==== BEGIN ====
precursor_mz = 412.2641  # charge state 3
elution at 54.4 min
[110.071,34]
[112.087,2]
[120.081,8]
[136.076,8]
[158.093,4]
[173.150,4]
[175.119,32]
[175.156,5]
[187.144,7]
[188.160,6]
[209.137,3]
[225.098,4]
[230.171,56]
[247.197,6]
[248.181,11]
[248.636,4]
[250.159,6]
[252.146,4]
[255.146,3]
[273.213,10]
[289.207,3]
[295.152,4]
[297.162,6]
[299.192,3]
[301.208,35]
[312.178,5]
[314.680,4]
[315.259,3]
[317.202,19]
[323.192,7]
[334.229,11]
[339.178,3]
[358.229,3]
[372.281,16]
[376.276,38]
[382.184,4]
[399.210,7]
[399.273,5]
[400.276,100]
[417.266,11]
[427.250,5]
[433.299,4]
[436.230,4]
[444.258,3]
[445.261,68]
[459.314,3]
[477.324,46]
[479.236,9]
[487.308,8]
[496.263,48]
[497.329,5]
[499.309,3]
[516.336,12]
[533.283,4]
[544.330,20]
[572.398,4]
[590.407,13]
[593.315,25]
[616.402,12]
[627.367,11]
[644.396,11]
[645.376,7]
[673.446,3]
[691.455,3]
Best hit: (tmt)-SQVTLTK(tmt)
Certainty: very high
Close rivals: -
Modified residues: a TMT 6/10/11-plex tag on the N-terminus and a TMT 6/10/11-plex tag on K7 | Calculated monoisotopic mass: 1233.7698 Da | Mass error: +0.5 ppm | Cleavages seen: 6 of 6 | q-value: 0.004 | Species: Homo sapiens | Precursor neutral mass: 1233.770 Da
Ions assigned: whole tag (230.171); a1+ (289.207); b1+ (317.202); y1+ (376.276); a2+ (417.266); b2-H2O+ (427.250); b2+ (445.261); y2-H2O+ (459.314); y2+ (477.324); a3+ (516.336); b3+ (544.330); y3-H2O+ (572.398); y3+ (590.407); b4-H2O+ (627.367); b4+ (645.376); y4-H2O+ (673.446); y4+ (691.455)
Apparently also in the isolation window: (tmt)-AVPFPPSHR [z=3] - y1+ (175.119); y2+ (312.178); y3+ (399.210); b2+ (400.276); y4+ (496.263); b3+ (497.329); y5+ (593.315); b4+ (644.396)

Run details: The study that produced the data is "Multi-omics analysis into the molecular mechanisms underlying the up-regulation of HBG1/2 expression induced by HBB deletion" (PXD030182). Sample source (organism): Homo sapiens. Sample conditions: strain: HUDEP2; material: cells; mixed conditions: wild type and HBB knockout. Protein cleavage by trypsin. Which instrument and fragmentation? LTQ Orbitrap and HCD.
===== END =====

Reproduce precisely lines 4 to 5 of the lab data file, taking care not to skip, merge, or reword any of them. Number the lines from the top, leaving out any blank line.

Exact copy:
[112.087,2]
[120.081,8]